George padded along, a great anxious bear, opening a red leather shooting stick for her to rest on, massaging her shoulders. On the second nine, Babe settled down, shot a birdie or two, and George, who now weighed nearer 400 pounds than 300, told a reporter, "If she gets to believe she can do it, she'll really be all right. It's just like when you sit down to a table covered with food and say, T don't want to eat.' Then you eat a little bit and then you eat a little bit more and first thing you know, you're hungry."
The mere fact that she had played was astonishing. That she finished the tournament, shot 82-85-78-84 and tied for 15th was beyond belief. The following week in the World Golf Championship she shot 74-77-75-81, finished third behind Patty Berg and Louise Suggs, and won $1,000. She played the rest of the season, finished sixth on the money list with $6,345, and won the Ben Hogan comeback of the year award. In 1954 she won five tournaments, including the U.S. Women's Open at Salem Country Club in Peabody, Mass. There she shot 72-71-73-75 to win by a shattering 12 strokes, a record never broken. She finished second on the LPGA money list with $14,452.
Following the colostomy, Babe played tournament golf for almost two years. Then, in the spring of 1955, Babe and Betty Dodd were fishing on Padre Island in the Gulf of Mexico and Betty's car got stuck in the sand. Babe worked hard to dig it out. The next morning she had terrible pains in her back. "They got worse and worse," Betty says. Babe went to a hospital in Beaumont, but doctors could not trace the source of the problem. Several weeks later she went to a hospital in Galveston, where a milogram series was done. Nothing showed up. They put her in traction and Betty Dodd recalls visiting Babe: "When I walked in she started to cry. Finally a test indicated she had a disk problem. They operated. Ten days later she still had no relief from the pain. She was on drugs. One day the doctor came in and said, 'Babe, I'm going to lay it on the line. We feel there is nothing wrong with you physically. We think you have become addicted to drugs.'
"I thought Babe would hit him," Betty says. "She was in tremendous pain and he was telling her it was all in her head, that she was psychologically addicted to drugs. So she refused to take another shot. Now she was in so much pain she couldn't eat. One night she went out of her mind with the pain, pulling the intravenous tubes from her arms. They started giving her pain-killers again and X-raying once more. And finally a radiologist spotted cancer in her lower spine." There was no way to operate. Babe wanted to go home to Tampa, and the doctors let her go.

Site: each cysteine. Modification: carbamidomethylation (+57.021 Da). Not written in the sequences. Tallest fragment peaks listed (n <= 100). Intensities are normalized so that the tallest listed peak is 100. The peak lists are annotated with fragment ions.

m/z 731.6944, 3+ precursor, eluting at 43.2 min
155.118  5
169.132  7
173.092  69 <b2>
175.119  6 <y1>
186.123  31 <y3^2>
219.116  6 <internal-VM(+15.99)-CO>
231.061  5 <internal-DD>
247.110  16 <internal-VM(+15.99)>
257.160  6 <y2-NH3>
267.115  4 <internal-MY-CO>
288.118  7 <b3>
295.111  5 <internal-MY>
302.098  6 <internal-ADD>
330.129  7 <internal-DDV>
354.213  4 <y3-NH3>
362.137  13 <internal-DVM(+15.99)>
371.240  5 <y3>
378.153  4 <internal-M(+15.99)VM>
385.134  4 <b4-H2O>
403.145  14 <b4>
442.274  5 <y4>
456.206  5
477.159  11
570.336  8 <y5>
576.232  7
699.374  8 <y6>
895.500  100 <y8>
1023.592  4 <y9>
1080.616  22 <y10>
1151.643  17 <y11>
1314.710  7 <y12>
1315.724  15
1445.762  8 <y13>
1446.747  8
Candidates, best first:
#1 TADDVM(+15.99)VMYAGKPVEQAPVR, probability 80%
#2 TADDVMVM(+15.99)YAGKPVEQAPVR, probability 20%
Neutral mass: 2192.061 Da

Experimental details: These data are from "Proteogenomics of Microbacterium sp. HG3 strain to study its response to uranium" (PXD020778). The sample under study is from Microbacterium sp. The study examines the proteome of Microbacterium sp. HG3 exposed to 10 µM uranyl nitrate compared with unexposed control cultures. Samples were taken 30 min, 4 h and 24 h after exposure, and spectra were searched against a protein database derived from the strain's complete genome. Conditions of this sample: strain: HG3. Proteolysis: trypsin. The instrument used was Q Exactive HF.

In Florida Babe tried to live a normal life. Betty Dodd came and stayed often, although she and George did not get along well. The greatest pain was located in Babe's left foot; the cancer had affected the sciatic nerve that ran down her leg. Betty remembers, "The only relief was to squeeze the foot. I used to lie on the end of her bed for hours and just mash her foot. My hands became so strong I could even have strangled George."
For months Babe would not admit that her golf career was over. On Oct. 9, 1955, she wrote the Bowens: "I don't think it will be too long before I can play again as I am feeling so good and strong. Oh for the day!"
Later that month Peggy Kirk Bell visited Babe. They actually played golf, but it was a melancholy occasion. "She was in a great deal of pain," Peggy says, "but she got out of bed and insisted that we play. She couldn't get her golf shoes on, they hurt too much. So she played in loafers.
"On the first hole, where she used to drive the green, she hit it about where I did. She did the same thing on the next hole and she said to me, 'Peggy, you've got to be one of the greatest golfers in the world. How do you break 100 only driving this far?' " It was Babe's last round of golf.
Soon after, she was back in the John Sealy Hospital in Galveston. She left to spend Christmas with the Bowens. One afternoon they drove her to the Colonial Country Club. Bertha says, "I remember Babe bending down and putting her hand on the green, just feeling it."
She lived for nine more months. On her 45th birthday, Ben Hogan and Sam Snead were playing in the Canada Cup in London and they arranged a moment of silent prayer for her; players from 30 countries joined the tribute.
Babe's endurance and her fine physical condition combined to cause a long, slow death. Toward the end she could scarcely move. Betty Dodd saw her 11 days before she died. She was now down to 80 pounds. They talked about victims in concentration camps and how they, too, weighed only 80 pounds and came back.
Babe Didrikson Zaharias died on Sept. 27, 1956. Betty Dodd was in Los Angeles. What she remembers most is the relief that Babe's ordeal was over. Two days later she went to Kansas City for a tournament. She and Babe had agreed that one would not attend the other's funeral.
George Zaharias was stricken. An Associated Press deathbed story began: " 'Babe never really asked God for too much,' Big George sobbed. 'She never asked Him to win any tournaments for her...she just prayed Him to let her get well.' "
Babe deserved better. Her death was so agonizing, so public, so sensationally reported that it is only now possible to see her in perspective, to appreciate her boldness, zest, courage, consummate skill—to call her the greatest woman athlete of all time.